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Special Report: Hypertension Coding
Drug Coding Advisor: Knowledge leads to coding accuracy and better quality
Speak physicians’ hypertension language
(Editor’s note: This second part of a two-part DRG Coding Advisor series on hypertension coding offers suggestions about how coders can overcome obstacles through better understanding of hypertension diagnostics and through use of a hypertensive coding chart.)
If coders better understand hypertension diagnoses, they will be in a better position to ask doctors for more precise information and to code hypertension diagnoses more accurately, says a coding and medical expert.
"Coders need to be diagnosticians," says Kelly Butler, MD, CCS, owner of Dr. Coder & Associates of Murray, UT. "If they aren’t, then they can’t go to the doctor and say, I found these symptoms, and I wonder if this is what you meant to say.’" If coders can speak confidently with physicians in their own language, then physicians are less likely to brush coders’ concerns under the rug, Butler adds. Toward this goal, Butler offers coders this educational advice on hypertension:
1. Understand hypertensive disease.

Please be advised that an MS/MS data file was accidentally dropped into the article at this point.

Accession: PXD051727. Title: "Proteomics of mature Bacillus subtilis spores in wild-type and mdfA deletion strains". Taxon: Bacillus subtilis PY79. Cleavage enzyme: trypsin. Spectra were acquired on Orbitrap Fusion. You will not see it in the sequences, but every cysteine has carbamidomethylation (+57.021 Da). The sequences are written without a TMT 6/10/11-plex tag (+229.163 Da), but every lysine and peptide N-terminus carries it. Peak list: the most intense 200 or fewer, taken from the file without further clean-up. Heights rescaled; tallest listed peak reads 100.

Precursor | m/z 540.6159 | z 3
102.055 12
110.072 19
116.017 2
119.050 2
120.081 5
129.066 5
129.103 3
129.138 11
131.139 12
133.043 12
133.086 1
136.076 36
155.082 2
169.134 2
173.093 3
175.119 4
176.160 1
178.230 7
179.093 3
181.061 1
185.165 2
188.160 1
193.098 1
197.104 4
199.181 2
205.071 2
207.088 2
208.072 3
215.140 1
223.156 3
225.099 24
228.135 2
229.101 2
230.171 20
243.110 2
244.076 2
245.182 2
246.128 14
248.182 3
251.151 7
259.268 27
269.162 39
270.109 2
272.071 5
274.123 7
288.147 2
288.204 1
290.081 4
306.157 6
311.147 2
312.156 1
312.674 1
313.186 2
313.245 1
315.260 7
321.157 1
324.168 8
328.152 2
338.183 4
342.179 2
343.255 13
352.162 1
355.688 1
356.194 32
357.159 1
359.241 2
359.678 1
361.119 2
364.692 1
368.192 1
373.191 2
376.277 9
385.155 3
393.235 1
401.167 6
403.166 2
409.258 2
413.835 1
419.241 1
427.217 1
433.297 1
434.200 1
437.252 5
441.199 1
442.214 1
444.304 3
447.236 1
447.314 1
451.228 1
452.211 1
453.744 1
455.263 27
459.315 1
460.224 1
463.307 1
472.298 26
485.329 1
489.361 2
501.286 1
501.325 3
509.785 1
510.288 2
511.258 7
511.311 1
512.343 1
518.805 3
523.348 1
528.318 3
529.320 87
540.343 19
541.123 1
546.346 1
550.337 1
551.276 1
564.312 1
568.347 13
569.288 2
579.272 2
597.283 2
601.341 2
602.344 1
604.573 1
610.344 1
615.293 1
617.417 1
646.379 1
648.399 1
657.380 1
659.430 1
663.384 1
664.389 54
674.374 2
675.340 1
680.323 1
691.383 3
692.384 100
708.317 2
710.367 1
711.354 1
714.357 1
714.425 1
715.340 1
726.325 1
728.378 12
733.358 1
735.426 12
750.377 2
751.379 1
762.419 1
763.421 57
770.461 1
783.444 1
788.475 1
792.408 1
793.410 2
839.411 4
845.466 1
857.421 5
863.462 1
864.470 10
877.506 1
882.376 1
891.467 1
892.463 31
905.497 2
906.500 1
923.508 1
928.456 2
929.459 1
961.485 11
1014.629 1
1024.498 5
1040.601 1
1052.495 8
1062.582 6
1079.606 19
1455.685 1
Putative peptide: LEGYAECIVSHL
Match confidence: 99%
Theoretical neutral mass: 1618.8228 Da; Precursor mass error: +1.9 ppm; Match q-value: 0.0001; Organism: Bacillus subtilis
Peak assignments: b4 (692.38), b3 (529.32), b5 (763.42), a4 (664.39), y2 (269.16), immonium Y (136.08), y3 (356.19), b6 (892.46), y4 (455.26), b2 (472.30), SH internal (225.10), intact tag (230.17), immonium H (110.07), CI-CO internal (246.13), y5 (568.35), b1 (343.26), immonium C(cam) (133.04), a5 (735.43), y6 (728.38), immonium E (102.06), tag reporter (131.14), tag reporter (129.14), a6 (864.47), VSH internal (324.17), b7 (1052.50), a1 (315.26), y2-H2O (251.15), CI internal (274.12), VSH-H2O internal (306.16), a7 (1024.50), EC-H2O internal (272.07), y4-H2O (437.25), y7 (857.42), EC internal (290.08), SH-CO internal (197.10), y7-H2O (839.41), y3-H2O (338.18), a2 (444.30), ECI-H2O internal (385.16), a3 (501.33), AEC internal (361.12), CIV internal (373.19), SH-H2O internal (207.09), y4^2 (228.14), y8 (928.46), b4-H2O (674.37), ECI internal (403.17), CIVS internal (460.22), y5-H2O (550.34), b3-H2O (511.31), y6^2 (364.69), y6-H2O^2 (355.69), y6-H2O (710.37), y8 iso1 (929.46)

Hypertension, which affects 50 million Americans, is blood pressure that is 140 or greater systolic and 90 or greater diastolic, Butler says. Of the 50 million Americans with hypertension, only 68% know their diagnosis, Butler adds. "Of those that know, only 53% with a hypertension diagnosis are receiving treatment, and of those receiving treatment, only 27% have their blood pressure under control."
Hypertension patients often won’t take their medication because they don’t feel sick until they do, Butler says.
"With this silent disease, there is progression, and it progresses to the point where it stops being silent and starts to scream," Butler explains. "And it screams by congestive heart failure, renal failure, and blindness."
2. Know the stages of hypertension.
The stages of hypertension are as follows:
Below hypertension, there is high normal blood pressure, which is 130-139 systolic and 85-89 diastolic. Blood pressure readings optimally are less than 120 systolic and less than 80 diastolic, although the normal range extends up to 129 systolic and 84 diastolic.
"When you hear mild,’ moderate,’ or severe,’ you know their blood pressure is out of control," Butler says. "But that’s all it says, because a coder cannot assign accelerated hypertension or malignant hypertension codes just based on a blood pressure reading."
Also, although hypertension coding permits a code for benign hypertension, that code is so rarely used that it should be a red flag to coders if the word benign’ appears in a physician’s notes, Butler says. (Click here, to see chart on hypertensive disease.)
3. Know the hypertensive emergencies.
Proper coding also depends on which of the following hypertensive emergencies apply: